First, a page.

The Journal Gazette
Wednesday, May 18, 2016 4:36 am

State pension report mixed for Indiana

Niki Kelly | The Journal Gazette

INDIANAPOLIS – Indiana fared well in two new reports on debt and pension obligations while coming up short in a third.

The Pew Charitable Trusts released data Tuesday showing Indiana has the 11th-lowest debt and unfunded retirement costs as a share of state personal income as of 2013.

The majority of the debt is $15.1 billion in unfunded pension costs with $3.5 billion in other debt and $315 million in unfunded retiree health care costs.

The Pew report overall showed states reporting they owed $968 billion in unfunded pension benefits – the equivalent of 6.9 percent of 50-state personal income, which is a measure of their economic resources. States also reported $587 billion in unfunded retiree health care liabilities and $518 billion in outstanding debt.

"States’ unfunded pension costs – the shortfall between benefits promised to government workers and the savings available to meet those obligations – stand out," the report said.

A second report issued by Moody’s Investors Service has Indiana as 11th lowest in net tax-supported debt per capita at $463. Residents in neighboring Illinois, for example, are burdened with $2,522 of tax-supported public debt per household.

"Keeping a strong handle on our tax-supported debt is a mark of good day-to-day public service, and proves we’re managing our state budgets with prudent fiscal management and responsibility," Gov. Mike Pence said. "Over the past decade, our state has established a history of being a good fiscal steward for the people of Indiana, and this report is just another indicator that we are consistently honoring that trust."

But a third study issued Tuesday found Indiana’s net pension liability has grown and still isn’t being reported fully.

Chicago-based think tank Truth in Accounting said a new accounting rule requires Indiana to come clean about its pension debt, but the state is still hiding some from its financial reports.

As a result of the new rule, Indiana’s reported pension debt increased from $1.1 billion in 2014 to $11.9 billion in Indiana’s 2015 comprehensive annual financial report.

Sheila Weinberg, founder and CEO of TIA, also said the state is using outdated pension numbers and the actual pension debt is $13.5 billion. In addition, state officials are also hiding $651.5 million of retiree health care debt off the state’s balance sheet, the group claims.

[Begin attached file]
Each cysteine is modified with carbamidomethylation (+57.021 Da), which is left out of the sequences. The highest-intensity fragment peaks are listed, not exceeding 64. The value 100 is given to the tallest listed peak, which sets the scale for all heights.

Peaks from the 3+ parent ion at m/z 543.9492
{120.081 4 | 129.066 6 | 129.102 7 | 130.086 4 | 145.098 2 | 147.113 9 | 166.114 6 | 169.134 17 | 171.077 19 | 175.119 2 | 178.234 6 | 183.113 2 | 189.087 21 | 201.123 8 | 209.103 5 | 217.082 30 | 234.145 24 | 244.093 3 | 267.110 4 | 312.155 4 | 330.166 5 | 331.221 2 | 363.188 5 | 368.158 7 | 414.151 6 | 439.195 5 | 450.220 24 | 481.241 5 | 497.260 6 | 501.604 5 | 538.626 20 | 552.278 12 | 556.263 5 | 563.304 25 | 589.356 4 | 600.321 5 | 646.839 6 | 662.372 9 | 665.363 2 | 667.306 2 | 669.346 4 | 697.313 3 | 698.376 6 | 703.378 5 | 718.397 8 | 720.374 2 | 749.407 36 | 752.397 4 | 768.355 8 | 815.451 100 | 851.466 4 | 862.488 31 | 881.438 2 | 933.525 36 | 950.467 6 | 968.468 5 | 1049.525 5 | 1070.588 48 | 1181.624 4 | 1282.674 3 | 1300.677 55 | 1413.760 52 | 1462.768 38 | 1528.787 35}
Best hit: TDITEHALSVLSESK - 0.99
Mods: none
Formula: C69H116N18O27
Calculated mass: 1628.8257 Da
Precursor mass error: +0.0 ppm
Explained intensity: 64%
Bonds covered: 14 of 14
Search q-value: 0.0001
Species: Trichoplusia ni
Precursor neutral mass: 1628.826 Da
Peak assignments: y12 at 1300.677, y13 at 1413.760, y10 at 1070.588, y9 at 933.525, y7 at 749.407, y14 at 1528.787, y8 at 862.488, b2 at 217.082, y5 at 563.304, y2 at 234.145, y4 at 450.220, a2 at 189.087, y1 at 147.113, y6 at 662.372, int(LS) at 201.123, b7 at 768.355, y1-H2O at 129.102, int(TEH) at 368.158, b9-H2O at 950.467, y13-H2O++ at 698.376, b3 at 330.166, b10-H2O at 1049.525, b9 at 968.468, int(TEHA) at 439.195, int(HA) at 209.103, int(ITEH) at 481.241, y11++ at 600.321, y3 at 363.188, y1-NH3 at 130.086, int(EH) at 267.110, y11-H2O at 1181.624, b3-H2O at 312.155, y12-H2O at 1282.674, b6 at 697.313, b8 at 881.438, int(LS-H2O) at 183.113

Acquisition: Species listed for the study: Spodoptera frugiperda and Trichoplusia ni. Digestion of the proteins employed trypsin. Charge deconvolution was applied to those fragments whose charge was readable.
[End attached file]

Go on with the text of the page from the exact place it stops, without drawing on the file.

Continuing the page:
She said it’s positive that Indiana’s unfunded retiree health care costs are so low.

Weinberg said Indiana does has assets it could transfer to pay some of the liabilities. Counting those, the state’s overall financial condition is only $4.9 billion in debt.

The State Auditor’s Office, which prepares the annual financial report, said nothing is being hidden at all. Prior to 2015, accounting rules required states to report their net pension obligations on the balance sheet of their financial statements, while disclosing the funded status and funding progress for each plan separately within the footnotes of the financial statements.

The new requirement moved the net pension liability to be reported as a balance-sheet item within the financial statements.

Micah Vincent, head of the Indiana Office of Management and Budget, said Indiana still maintains a AAA credit rating and Standard and Poor’s recently noted Indiana’s plan to draw down the unfunded liability.

"The ratings agencies know us the best and they like where we’re at," he said.

The concern virtually all revolves around the pre-1996 Indiana State Teachers’ Retirement Fund. It is a pay-as-you-go plan, meaning it is not prefunded. No funds have been set aside to pay projected benefits years in the future. Instead, these plans are funded in the year the benefit payment is provided to the member.

Indiana will pay $960 million in benefits this year for the pre-’96 plan and that rises until it peaks in 2026 and begins to go down.

"We have been very disciplined on this along with our partners in the General Assembly," Vincent said. "There has never been a discussion of not paying this."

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